Just over a year ago, the international community finalized an agreement aimed at ensuring the conservation and sustainable use of biodiversity in marine areas beyond national jurisdiction (BBNJ). After contributing to discussions on the treaty’s content for over a decade, IDDRI is now working to ensure that it comes into force as soon as possible, and is contributing to efforts to establish the first High Seas Marine Protected Areas (MPAs). 

On Saturday March 4, 2023 at the United Nations headquarters in New York, following years of negotiations and after a final “marathon” session, Réna Lee the President of the Intergovernmental Conference declared with relief: “The ship has reached the shore”. We then celebrated a treaty that could legitimately be described as historic in terms of its scope–half of the planet–the length of time it took to draw up–more than fifteen years, including the first informal UN discussions–and the troubled geopolitical context from which it emerged. Since then, 87 States have signed the agreement, two countries (Palau and Chile) have ratified it, and the entire ocean community is currently mobilising to prepare for its future implementation, notably through the establishment of a preparatory committee, the details of which are currently being negotiated, and the development of capacity-building programmes. IDDRI has been working on this issue since 2007, and is now involved both in supporting the ratification of the treaty and in the future implementation of its MPAs component.

Since the finalisation of the treaty, a race has been underway to reach the 60 ratifications required for it to enter into force. This process involves often complex internal procedures that are sometimes delayed by electoral deadlines1 . The African region, which played a key role in negotiating the text, is now united behind the need to ratify it “as soon as possible”, as reiterated in the Addis Ababa Declaration adopted at the nineteenth ordinary session of the African Ministerial Conference on the Environment (August 17-18, 2023). As chair of the Economic Community of West African States (ECOWAS), the Nigerian government initiated a project to support member countries in their efforts to ratify the text. This project, in which IDDRI is involved, includes in particular the analysis of the various components of the treaty, a study of national ratification processes, the establishment of national roadmaps and the strengthening of regional cooperation on issues relating to the agreement’s implementation. Thus, having joined the Coalition of High Ambition for Nature and People in 2022, ECOWAS Member States are now fully mobilized to ratify the treaty.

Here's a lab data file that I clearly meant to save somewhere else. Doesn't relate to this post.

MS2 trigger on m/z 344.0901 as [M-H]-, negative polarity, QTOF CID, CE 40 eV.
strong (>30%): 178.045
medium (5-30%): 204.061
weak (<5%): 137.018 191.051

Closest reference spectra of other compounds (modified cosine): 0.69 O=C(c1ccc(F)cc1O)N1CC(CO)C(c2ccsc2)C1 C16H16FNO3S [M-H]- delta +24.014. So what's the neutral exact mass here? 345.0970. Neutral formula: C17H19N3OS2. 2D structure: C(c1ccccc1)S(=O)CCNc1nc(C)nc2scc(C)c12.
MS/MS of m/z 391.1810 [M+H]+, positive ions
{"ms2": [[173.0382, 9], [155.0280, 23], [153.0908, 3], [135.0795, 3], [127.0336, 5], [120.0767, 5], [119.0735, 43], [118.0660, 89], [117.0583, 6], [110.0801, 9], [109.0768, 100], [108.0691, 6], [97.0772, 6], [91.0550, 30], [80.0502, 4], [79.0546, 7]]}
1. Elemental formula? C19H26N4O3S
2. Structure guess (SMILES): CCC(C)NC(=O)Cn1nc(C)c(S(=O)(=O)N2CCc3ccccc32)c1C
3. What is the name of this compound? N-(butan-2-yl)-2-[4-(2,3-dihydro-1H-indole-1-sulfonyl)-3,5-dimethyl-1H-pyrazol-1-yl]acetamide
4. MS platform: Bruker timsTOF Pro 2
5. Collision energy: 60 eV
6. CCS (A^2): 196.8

The BBNJ treaty, a major innovation, establishes a mechanism for the creation of MPAs on the high seas, which was previously lacking, and will enable the implementation of the 30x30 Target adopted as part of the Kunming-Montreal Global Biodiversity Framework, by ensuring the protection of biodiversity hot spots, for example (seamounts, cold-water corals, hydrothermal vents, etc.). Although the last few decades have seen an increase in the number of MPAs in waters under national jurisdiction, giving managers, scientists, and experts the knowledge they need to make these instruments effective marine biodiversity protection tools, experience on the high seas nevertheless remains very limited and the management model for future MPAs in these areas has yet to be developed. This is particularly true in terms of the monitoring, control and surveillance of human activities in future high seas MPAs, an essential component that will determine their effectiveness. What resources are available to meet this major challenge? How can traditional instruments (inspections at sea or in ports) be usefully combined with emerging technological tools, which are becoming increasingly easy to access? Similarly, the question of funding for future MPAs on the high seas has so far received little attention. What should be the annual cost of managing a High Seas MPA? How should this cost be divided between the various items on the budget? What are the possible funding sources? By providing insights and recommendations on these two topics, which have not yet been fully explored, IDDRI aims to contribute to the efforts of States and other stakeholders working to create and manage the first high seas MPAs, and to prepare the ground for discussions at the first of the treaty’s COPs.

One year ago, the international community adopted a long-awaited agreement to ensure the collective and sustainable management of areas beyond national jurisdiction. As highlighted at the sixth session of the United Nations Environment Assembly (UNEA-6), which has just ended2 , efforts must now focus on the rapid ratification of the text, which many would like to see enter into force at the next United Nations Ocean Conference, to be held in Nice in June 2025. At the same time, governments, NGOs, scientists and experts must anticipate the challenges of implementing the text, in its various components, so as to be as effective as possible from the first COP of the treaty. Over the coming months, IDDRI will be making an active contribution to these efforts, to ensure that the rules designed to “Protect the neglected half of our blue planet” are implemented as quickly as possible.

  • 1 In 2024, national elections will be held in over seventy countries. 
  • 2 See the decision “Strengthening ocean efforts to tackle climate change, marine biodiversity loss and pollution”.